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How I considered this complaint

  1. I spoke to Mrs X about her complaint.
  2. I considered information from the Council including its stage 2 investigation report, adjudication letter and its response to Mrs X's request for a stage 3 panel review.
  3. I considered relevant statutory guidance and the Ombudsman’s guide to practitioners.
  4. Mrs X and the Council had an opportunity to comment on my draft decision. I considered comments before I made a final decision.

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What I found

The Children’s Statutory Complaints Procedure

  1. The Children Act 1989 and statutory guidance ‘Getting the Best from Complaints’ outlines a statutory complaints process which councils must follow for certain complaints about children’s services. The procedure aims to ensure children and young people have their concerns resolved swiftly and, wherever possible, by the people who provide the service locally.
  2. The statutory complaints process has three stages:
    • local resolution by the Council (Stage 1);
    • an investigation by an independent investigator not involved with the case, who will prepare a detailed report and findings (Stage 2). The Council then issues an adjudication letter which sets out its response to the findings; and, if the person making the complaint asks;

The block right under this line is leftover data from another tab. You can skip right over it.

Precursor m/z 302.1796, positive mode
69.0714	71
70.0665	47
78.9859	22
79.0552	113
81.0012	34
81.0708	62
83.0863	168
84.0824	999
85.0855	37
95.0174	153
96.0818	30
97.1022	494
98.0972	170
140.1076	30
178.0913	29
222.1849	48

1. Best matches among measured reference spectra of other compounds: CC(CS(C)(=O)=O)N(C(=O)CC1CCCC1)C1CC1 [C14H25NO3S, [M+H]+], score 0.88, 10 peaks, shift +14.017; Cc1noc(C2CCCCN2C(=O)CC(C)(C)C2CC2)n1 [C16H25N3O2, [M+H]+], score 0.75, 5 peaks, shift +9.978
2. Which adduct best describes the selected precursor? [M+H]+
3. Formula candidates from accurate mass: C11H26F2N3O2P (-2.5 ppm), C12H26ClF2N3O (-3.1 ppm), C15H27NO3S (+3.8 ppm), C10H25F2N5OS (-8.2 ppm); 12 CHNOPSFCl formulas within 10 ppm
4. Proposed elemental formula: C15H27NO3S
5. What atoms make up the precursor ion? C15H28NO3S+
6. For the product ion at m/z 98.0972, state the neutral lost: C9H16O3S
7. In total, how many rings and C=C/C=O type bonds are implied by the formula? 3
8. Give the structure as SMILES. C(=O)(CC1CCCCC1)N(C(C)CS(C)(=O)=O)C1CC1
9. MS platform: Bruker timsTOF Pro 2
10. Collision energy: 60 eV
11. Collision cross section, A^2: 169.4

• an independent review panel to consider their representations (Stage 3).
  3. The timescales in working days for the procedure are:
    • 10 days at stage 1 (with a further 10 days for more complex complaints);
    • 25 days at stage 2 (with maximum extension of 65 days)
    • 20 days for the complainant to request a review panel;
    • 30 days to convene and hold the review panel at stage 3.
  4. Annexe 3 of the guidance refers to an early referral to the Ombudsman. It says a number of important safeguards must be in place before proceeding with this option. It says stage 2 must have delivered;
    • a very robust report;
    • an outcome where all complaints have been upheld;
  5. The guidance says the Ombudsman will apply a test of reasonableness to any early referral decision. If he decides that early referral was incorrect, he may propose the complaint is considered by the council at a stage 3 review panel in the normal manner.

The Ombudsman’s Children’s statutory complaints process ‘Guide for Practitioners’